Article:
Well, if you're gonna have the police do some digging, you better tell them not to stop until they hit gold.
'Cause that's what it's gonna take to get an indictment.
We looked into any possible motive other than self-defense for Cerullo shooting Fleckner, and we got nothing.
Any phone calls between them, besides the one before Fleckner was killed? No.
Just that one.
We dug into the gun that Fleckner had on him when he was shot, but it only makes Fleckner dirtier.
Ballistics pulled a matching slug from an apartment wall of an unsolved home invasion five years ago.
Was Fleckner a suspect? The victim gave a description of a perpetrator that he fits generally.
Who worked the case? Detective Dumar.
We looked for him, and he's dead.
Any connection between Dumar and Cerullo? They never worked together.
Dumar was in the Bronx, Cerullo worked in Queens.
Show the home invasion victim a photo array.
Make sure Jay Fleckner is in it.
I don't recognize any of these men.
Did you get a good look at the man who robbed you? Generally.
I was experimentally medicated.
Excuse me? I was smoking marijuana to alleviate my glaucoma.
Would you like some tea? No, thank you.
That's the wall where the bullet went.
Now, was he shooting at you? I think he just got scared, and the gun went off.
Thank God I was tied up.
Tell me, why the questions and the photos? We're just following on a few leads we have on a suspect.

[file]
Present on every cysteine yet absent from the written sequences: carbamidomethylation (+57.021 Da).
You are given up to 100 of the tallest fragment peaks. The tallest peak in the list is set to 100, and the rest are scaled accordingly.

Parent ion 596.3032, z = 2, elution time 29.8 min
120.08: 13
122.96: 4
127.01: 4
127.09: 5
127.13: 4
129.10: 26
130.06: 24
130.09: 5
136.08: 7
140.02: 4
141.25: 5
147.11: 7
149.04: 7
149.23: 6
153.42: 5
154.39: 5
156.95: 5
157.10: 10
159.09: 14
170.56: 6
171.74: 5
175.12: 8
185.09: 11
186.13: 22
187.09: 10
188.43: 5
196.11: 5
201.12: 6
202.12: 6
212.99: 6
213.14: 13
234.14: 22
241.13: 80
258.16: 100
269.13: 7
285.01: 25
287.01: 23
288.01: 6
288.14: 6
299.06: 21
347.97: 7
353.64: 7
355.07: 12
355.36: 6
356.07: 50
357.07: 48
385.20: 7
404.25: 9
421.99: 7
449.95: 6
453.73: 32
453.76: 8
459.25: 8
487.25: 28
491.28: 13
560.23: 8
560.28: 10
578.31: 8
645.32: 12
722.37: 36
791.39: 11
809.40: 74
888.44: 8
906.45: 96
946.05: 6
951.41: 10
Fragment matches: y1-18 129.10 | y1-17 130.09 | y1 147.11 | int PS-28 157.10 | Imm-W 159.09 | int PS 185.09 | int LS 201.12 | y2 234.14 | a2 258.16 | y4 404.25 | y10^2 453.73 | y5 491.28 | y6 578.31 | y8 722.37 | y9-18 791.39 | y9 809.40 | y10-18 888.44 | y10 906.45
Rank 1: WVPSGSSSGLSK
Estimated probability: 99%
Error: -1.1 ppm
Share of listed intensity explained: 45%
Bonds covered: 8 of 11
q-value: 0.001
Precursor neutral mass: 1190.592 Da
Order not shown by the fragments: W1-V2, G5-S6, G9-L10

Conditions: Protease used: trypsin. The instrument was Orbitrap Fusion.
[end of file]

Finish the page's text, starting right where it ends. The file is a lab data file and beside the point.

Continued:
But the man was caught.
No, ma'am.
The case is still active.
Well, that's not what Detective Dumar told me.
He said the man confessed.
Someone confessed? Did he mention a name? I don't recall.
But he said the man confessed and was going to jail.
Best, did you ever recover your stolen property? Detective Dumar said that the money had been spent, and my ring was sold to someone who had left the country.
How much money did you lose? $17,000 in cash.
And the ring was worth at least 15.
You should really talk to Detective Dumar about this.
Wayne Dumar.
Not my most eager detective.
Died "cleaning his gun.
" Suicide.
Unofficially, but yeah.
He was an old-school drunk.
Wasn't a surprise.
Well, would it surprise you to hear that he ripped off a robbery suspect of 30 Gs? A few guys here were filling their pockets when I transferred in.
All of them are gone now.
Do you know if he had any dealings with this guy? Name is Jay Fleckner.
Never seen the face.
Could he have been an informant of Dumar's? Dumar didn't care enough about the job to recruit informants.
He was a bum.
Let me ask you this.
Do you know if he had any connections to a detective out of the 74 named Cerullo? Cerullo and Dumar were associated.
Cerullo is who found Dumar with his brains blown out.
Is it possible Cerullo killed Dumar? The police and M.
reports are spotty.
Everyone involved thought they were covering up a cop suicide.
How dirty was Dumar as a cop? Four IAB investigations, all centered around shaking down robbery suspects.
So, Detective Dumar steals money and a gun from a robbery suspect, which then turns up in the cold, dead hand of Jay Fleckner.
Except there's no connection between Wayne Dumar and Jay Fleckner.
There's only a connection between Dumar and Cerullo.
So, Cerullo killed Jay Fleckner, then planted the gun on him to call it a self-defense.
Let's see what he has to say for himself.
It was self-defense.
Do you plan to try selling that to the Grand Jury, Mr.
Cerullo? You're opening a Grand Jury on me? They won't indict, Bob.
They'll indict anybody, Ernie.
This is what I get for 25 years' service on the force? That doesn't buy anybody a murder.